LAS VEGAS A heat wave smothering the West was rewriting record books, likely tying a more than century-old U.S. record in California as Las Vegas and other cities came out of their hottest June ever into a July that brought little relief.
California's Death Valley National Park tentatively recorded a high temperature of 129 degrees, which would tie the all-time June record high for the United States, the National Weather Service said Monday. It could take months to verify whether Sunday's high beats the record set in 1902 at Volcano, a former town near the Salton Sea in southeastern California.
The reading, however, was definitely short of the all-time world record of 134 degrees set in Death Valley on July 10, 1913.
Las Vegas temperatures have been at 115 and above in recent days including a record-tying 117 on Sunday helping make the hottest June ever in Sin City.
Weather service meteorologist Chris Stachelski said Las Vegas will continue to bake in near-record temperatures at least through Thursday.
Temperatures reached a record 120 degrees in parts of the Lake Mead National Recreation Area east of Las Vegas, National Park Service spokeswoman Christie Vanover said Monday.
A man died of unknown causes at the lake Sunday, while five people were treated during the weekend for heat-related illness and more than a dozen others were rescued in separate incidents, park service officials said.
Metropolitan Phoenix saw just a slight drop in temperatures after experiencing record-breaking weekend heat. Saturday's 119-degree high marked the fourth-hottest day in metro Phoenix since authorities started keeping records more than 110 years ago. Sunday's high was an only slightly less sweltering 115 degrees.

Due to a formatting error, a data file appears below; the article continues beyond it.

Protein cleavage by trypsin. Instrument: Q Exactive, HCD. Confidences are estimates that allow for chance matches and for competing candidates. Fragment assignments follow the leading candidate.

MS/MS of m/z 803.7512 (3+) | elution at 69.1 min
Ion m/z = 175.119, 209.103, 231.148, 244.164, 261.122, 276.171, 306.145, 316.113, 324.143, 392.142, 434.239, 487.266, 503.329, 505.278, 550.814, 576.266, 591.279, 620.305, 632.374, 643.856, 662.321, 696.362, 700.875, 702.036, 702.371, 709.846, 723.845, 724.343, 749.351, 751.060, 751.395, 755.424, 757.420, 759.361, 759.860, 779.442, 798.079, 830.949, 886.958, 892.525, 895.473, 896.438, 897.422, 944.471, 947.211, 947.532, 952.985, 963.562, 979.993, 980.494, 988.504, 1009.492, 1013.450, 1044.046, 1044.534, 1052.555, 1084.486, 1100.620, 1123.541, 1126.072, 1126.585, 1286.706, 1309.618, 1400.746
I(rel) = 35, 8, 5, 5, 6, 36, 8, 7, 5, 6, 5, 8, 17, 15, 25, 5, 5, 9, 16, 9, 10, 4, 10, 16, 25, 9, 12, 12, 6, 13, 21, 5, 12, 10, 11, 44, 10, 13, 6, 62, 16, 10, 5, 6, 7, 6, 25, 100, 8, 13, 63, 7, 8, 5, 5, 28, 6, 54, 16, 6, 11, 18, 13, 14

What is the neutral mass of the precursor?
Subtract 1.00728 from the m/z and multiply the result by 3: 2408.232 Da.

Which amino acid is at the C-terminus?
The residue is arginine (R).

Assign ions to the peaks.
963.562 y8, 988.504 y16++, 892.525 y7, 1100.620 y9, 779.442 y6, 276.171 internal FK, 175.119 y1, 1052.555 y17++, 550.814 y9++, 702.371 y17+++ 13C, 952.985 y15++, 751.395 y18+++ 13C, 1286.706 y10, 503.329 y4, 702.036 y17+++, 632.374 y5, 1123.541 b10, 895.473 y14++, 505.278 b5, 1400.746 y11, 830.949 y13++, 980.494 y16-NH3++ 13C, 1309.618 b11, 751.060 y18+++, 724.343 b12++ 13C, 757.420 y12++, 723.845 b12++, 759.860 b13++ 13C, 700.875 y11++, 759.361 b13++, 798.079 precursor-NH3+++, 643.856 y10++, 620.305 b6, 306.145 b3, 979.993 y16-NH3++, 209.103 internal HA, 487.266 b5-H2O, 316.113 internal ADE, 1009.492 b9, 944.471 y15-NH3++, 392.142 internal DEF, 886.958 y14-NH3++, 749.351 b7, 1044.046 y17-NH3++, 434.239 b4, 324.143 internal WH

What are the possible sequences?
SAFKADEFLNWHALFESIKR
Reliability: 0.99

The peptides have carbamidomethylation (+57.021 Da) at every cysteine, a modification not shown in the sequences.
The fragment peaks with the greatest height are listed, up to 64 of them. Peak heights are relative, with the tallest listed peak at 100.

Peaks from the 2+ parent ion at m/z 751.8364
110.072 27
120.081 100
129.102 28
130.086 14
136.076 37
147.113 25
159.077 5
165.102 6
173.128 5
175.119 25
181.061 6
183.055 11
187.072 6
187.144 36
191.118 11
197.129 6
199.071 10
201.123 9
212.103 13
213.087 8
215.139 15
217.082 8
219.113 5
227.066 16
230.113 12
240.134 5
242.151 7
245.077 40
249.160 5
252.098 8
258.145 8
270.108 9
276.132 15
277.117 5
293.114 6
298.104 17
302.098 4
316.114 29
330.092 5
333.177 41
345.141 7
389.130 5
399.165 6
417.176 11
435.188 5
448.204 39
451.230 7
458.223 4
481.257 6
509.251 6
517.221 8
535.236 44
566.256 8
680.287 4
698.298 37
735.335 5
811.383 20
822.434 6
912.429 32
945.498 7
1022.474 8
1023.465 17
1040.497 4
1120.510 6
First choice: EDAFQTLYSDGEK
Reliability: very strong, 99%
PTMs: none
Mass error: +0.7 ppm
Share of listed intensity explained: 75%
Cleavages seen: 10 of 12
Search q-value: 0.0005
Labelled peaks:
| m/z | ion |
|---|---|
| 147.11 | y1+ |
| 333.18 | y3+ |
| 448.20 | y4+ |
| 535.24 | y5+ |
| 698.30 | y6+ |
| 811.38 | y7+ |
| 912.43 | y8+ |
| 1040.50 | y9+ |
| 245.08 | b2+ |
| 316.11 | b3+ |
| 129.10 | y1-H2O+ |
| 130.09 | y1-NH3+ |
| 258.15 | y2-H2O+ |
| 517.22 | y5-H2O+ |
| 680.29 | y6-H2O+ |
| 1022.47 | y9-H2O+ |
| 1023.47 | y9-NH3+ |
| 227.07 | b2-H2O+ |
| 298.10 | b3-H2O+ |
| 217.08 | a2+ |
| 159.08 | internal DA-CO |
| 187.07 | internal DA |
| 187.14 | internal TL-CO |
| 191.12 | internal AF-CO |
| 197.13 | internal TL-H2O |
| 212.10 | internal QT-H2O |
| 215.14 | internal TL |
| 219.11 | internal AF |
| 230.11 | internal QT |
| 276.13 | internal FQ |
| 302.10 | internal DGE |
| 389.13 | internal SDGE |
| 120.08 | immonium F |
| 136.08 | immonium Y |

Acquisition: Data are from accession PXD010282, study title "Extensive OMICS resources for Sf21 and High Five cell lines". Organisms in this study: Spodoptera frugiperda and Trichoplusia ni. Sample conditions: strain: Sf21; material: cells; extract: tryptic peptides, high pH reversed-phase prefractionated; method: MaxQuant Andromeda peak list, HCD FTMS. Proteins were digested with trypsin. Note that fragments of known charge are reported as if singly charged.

Tragedy struck north of Phoenix as hot gusty winds fueled an out of control wildfire that overtook and killed 19 firefighters near the town of Yarnell. Forestry spokesman Art Morrison said the firefighters were forced to deploy their fire shelters, tent-like structures meant to shield firefighters from flames and heat.
In Washington, record high temperatures were recorded Monday across the state: 89 at Sea-Tac Airport, 88 at Olympia, 96 at Pullman, 105 at Ephrata, and 107 at Moses Lake. A heat advisory is in effect until 10 p.m. Tuesday for most of Eastern Washington, with some relief on Wednesday when highs are
expected only in the 80s and 90s.
In Utah, the third-hottest June in Salt Lake City history gave way to still more heat, with temperatures of 100 degrees or higher expected through Thursday.
That would mark eight straight days of triple-digit heat, said weather service meteorologist Nanette Hosenfeld. The record is 10 consecutive days, set in 2003.
Temperature records were shattered across Southern California and the region was expected to broil under a massive heat wave through Wednesday, though more record highs were unlikely.
Josh Rubenstein, chief meteorologist for CBS 2in Los Angeles, says temperatures in the area will still be quite hot and the humidity levels will be high as well. However, aside for some mountain communities, the excessive heat warnings have cancelled.
Paso Robles on California's Central Coast matched a 63-year-old record with a temperature of 107 degrees. The same temperature set a record for the city of Campo in San Diego County.
Sunday's high of 115 in Lancaster in north Los Angeles County represented not just a record for June 30 but an all-time high surpassing the 114 degrees recorded 53 years earlier.
Monday's high temperature of 89 in Seattle broke the old July 1 record of 87 at Seattle-Tacoma International Airport, recorded in 1995 and 1968. The high Sunday at Sea-Tac was 93, but that didn't break a record.
In Oregon, circling buzzards led neighbors to discover sheep with full-grown wool that had dropped dead of the heat in a field in rural Marion County.
The sheriff's office said Monday that 30 to 40 had died in the 80-acre field covered with green standing grass.
Sheriff's spokesman Don Thomson told the Statesman Journal deputies responded Sunday and gave remaining sheep water and food. More than 200 survived.